But the ocean is no longer the same. These days, waters are warmer, noisier, and busier than ever. In and around the port of New York and New Jersey, shipping has increased, as it has globally. The harbor was recently deepened and the Bayonne Bridge elevated to accommodate supersize container ships, the first of which arrived last fall. Marine mammals die of many causes, including infections, entanglements with fishing gear, noise that stymies communication and hunting, and, especially, ship strikes. Of the sixty-four whales necropsied in noaa’s continuing investigations, one-third show injuries consistent with blunt-force trauma. “It is depressing, but I do believe there are solutions,” Mark Baumgartner, a marine ecologist at the Woods Hole Oceanographic Institution, in Massachusetts, told me recently. “It is a very old story. We get ourselves into some kind of bind, and we look to technology to get us out of it. And sometimes it does.” Twenty-two miles off Manhattan, in crowded waters crossed by whales and ships, Baumgartner and his colleagues are testing a possible remedy.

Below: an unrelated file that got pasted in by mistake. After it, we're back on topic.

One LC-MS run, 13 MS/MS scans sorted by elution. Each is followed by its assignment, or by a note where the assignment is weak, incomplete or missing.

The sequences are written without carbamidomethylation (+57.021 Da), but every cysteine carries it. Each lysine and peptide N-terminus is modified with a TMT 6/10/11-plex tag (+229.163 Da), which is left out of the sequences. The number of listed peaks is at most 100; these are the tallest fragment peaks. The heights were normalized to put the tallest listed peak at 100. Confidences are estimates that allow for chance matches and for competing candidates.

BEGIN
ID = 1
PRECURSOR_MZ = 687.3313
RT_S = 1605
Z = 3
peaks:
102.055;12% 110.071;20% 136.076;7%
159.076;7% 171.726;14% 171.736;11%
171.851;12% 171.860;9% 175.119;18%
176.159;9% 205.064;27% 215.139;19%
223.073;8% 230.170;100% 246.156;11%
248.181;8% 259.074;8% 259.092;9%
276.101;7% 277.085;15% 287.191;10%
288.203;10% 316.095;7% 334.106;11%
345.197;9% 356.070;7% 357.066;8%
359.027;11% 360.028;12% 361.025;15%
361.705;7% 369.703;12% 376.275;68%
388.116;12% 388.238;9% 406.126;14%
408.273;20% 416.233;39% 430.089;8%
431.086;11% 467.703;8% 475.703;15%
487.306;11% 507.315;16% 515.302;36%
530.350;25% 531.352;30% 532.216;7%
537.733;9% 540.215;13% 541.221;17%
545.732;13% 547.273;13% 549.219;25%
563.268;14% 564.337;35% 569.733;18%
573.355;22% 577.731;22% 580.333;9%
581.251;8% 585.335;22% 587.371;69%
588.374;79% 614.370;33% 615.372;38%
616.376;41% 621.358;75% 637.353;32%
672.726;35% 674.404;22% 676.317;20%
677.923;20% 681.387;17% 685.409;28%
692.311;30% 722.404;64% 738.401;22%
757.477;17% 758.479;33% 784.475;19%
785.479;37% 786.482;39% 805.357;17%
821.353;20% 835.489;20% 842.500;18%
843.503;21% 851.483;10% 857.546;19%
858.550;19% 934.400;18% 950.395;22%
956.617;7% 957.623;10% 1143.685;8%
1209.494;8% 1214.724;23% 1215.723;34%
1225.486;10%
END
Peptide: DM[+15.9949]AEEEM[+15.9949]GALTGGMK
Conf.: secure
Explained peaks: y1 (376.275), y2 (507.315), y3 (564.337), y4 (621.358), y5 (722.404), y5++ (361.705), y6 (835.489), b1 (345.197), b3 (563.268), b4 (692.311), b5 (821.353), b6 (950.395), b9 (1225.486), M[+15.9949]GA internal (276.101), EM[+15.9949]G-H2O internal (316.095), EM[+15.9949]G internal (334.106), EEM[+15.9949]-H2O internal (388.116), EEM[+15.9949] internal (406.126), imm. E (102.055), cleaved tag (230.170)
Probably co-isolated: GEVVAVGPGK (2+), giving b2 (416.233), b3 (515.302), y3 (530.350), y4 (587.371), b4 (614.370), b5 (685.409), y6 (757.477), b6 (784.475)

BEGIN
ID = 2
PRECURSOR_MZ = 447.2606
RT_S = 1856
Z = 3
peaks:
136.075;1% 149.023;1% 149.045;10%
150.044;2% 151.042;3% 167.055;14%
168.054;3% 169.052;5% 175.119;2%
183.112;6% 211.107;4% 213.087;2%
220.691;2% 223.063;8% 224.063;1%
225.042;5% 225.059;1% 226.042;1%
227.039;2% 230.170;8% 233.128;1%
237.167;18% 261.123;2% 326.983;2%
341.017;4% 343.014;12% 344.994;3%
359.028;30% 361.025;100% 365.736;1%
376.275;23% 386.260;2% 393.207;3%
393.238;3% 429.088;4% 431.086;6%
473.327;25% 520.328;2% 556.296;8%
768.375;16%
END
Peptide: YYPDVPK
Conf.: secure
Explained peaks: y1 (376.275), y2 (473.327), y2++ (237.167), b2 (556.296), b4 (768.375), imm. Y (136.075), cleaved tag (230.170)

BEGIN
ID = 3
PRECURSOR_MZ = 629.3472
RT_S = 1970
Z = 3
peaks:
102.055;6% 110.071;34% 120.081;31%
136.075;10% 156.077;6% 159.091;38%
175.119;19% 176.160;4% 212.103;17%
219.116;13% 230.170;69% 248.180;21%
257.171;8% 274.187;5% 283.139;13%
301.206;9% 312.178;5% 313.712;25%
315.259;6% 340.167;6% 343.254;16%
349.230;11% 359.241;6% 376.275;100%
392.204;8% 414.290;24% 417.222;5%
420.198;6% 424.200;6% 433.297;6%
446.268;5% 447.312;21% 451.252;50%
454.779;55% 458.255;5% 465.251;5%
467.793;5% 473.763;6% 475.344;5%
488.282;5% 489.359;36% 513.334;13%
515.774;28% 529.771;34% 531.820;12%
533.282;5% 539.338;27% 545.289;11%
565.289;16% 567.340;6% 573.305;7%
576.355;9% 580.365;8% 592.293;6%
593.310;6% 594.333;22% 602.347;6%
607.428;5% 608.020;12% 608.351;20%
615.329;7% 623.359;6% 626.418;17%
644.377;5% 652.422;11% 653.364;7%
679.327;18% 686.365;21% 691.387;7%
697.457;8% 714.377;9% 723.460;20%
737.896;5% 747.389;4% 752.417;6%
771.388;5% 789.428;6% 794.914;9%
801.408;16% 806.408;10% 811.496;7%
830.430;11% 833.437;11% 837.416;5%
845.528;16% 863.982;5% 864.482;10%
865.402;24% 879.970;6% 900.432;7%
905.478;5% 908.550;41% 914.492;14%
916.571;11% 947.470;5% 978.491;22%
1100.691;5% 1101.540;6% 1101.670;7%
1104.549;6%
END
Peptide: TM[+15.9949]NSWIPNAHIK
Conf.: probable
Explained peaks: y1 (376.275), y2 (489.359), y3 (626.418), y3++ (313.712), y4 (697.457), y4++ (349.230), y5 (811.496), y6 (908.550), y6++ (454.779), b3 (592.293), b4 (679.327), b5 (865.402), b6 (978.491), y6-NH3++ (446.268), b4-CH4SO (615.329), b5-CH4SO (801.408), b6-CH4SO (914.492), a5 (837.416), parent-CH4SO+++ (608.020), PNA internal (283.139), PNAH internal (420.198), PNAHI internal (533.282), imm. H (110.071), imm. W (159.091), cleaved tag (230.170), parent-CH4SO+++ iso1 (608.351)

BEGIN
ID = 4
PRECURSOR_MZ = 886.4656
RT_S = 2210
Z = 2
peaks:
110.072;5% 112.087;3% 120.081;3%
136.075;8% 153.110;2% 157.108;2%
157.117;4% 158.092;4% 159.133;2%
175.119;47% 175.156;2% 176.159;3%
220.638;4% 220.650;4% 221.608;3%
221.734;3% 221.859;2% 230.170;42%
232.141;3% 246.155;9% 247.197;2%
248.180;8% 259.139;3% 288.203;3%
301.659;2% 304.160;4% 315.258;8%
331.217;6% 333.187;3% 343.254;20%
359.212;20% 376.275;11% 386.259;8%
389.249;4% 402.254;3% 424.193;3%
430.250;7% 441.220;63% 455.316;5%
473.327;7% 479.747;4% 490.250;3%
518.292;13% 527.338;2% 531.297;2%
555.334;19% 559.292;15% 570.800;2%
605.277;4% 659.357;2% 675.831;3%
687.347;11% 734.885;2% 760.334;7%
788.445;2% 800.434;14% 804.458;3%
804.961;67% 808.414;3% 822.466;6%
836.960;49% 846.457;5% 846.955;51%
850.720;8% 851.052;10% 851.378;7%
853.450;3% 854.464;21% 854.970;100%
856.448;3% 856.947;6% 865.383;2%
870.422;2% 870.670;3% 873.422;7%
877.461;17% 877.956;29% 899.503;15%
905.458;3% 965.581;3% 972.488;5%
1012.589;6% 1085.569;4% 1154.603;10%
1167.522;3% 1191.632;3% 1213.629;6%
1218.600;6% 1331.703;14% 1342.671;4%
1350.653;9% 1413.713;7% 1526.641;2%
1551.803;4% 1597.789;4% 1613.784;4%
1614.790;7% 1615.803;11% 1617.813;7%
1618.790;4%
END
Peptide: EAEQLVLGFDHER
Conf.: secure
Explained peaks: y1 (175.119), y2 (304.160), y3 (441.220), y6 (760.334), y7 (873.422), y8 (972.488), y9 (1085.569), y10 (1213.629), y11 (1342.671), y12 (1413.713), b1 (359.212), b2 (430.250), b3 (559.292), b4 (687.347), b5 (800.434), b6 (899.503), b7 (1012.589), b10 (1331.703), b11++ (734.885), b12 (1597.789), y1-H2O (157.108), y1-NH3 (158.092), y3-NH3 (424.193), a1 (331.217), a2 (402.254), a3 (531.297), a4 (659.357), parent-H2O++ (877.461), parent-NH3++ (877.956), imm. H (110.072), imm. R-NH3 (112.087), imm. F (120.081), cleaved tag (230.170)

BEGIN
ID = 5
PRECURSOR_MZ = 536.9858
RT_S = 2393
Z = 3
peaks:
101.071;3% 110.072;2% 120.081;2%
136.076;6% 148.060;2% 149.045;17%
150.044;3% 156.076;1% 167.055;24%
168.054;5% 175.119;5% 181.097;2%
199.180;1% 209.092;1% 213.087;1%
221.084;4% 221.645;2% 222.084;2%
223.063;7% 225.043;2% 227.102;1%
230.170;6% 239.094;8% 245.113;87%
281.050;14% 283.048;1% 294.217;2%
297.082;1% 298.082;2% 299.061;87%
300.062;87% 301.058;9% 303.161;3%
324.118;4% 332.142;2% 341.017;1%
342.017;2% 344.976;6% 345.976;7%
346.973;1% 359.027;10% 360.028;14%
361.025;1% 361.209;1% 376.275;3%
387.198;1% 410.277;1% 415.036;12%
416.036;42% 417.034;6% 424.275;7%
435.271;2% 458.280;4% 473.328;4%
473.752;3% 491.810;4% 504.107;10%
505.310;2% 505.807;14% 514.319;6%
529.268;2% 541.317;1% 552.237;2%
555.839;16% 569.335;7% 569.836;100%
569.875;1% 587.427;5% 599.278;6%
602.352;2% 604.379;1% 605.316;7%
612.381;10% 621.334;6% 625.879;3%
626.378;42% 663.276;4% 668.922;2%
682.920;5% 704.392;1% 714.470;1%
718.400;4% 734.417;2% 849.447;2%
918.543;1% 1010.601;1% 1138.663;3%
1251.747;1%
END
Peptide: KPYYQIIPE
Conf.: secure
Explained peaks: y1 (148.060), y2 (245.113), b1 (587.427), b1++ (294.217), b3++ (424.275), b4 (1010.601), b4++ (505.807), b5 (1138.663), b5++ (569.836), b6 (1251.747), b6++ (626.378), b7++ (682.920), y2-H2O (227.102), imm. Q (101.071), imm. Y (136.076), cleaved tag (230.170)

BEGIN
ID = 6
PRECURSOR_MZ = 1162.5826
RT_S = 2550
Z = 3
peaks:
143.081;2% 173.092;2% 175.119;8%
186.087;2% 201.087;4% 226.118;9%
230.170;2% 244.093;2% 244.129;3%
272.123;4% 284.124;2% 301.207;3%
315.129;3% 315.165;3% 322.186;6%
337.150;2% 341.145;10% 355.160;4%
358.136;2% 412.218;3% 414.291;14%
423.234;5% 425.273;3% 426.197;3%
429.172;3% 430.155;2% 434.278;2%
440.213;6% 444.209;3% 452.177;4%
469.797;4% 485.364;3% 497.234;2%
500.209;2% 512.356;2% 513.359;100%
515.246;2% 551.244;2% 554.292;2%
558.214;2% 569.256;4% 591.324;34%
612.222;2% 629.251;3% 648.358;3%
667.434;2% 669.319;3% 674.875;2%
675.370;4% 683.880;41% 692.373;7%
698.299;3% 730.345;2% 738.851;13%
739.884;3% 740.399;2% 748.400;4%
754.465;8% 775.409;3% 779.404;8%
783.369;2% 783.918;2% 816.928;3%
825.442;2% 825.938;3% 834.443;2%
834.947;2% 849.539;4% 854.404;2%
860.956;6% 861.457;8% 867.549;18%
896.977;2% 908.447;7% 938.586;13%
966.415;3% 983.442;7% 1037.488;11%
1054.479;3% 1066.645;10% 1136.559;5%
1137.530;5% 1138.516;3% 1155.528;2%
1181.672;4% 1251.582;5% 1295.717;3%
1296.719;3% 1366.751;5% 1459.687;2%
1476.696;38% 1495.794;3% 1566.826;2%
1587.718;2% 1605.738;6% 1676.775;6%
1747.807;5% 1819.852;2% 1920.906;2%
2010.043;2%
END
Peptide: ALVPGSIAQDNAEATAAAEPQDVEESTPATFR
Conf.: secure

On a Monday morning last summer, scientists from the Wildlife Conservation Society boarded the Morning Star, a thirty-five-foot downeaster out of Babylon, New York, to conduct a whale survey—something they do, weather and funding permitting, as part of long-term research on humpback genetics and song. After two and a half hours, the Morning Star stopped near a yellow buoy. The buoy, a collaboration between the W.C.S. and the W.H.O.I., contains a sophisticated hydrophone that eavesdrops on whales in the New York Bight, the roughly sixteen-thousand-square-mile region running from Cape May to Montauk. Whales seem to be increasingly using this habitat, perhaps because baitfish have become more prevalent. On its cruise, the Morning Star passed several patches of wavepoint, the grainy texture that darting baitfish weave on the water above them, and, close to Fire Island, a vast swath of water that shimmered and shook as if about to lift off—indicative of menhaden, a favorite humpback food. People are also increasingly using the habitat. “We have shipping lanes, and noise, and a wind-energy farm coming up,” Howard Rosenbaum, the leader of the W.C.S. group, said. “We wondered, What technology could we use to help?”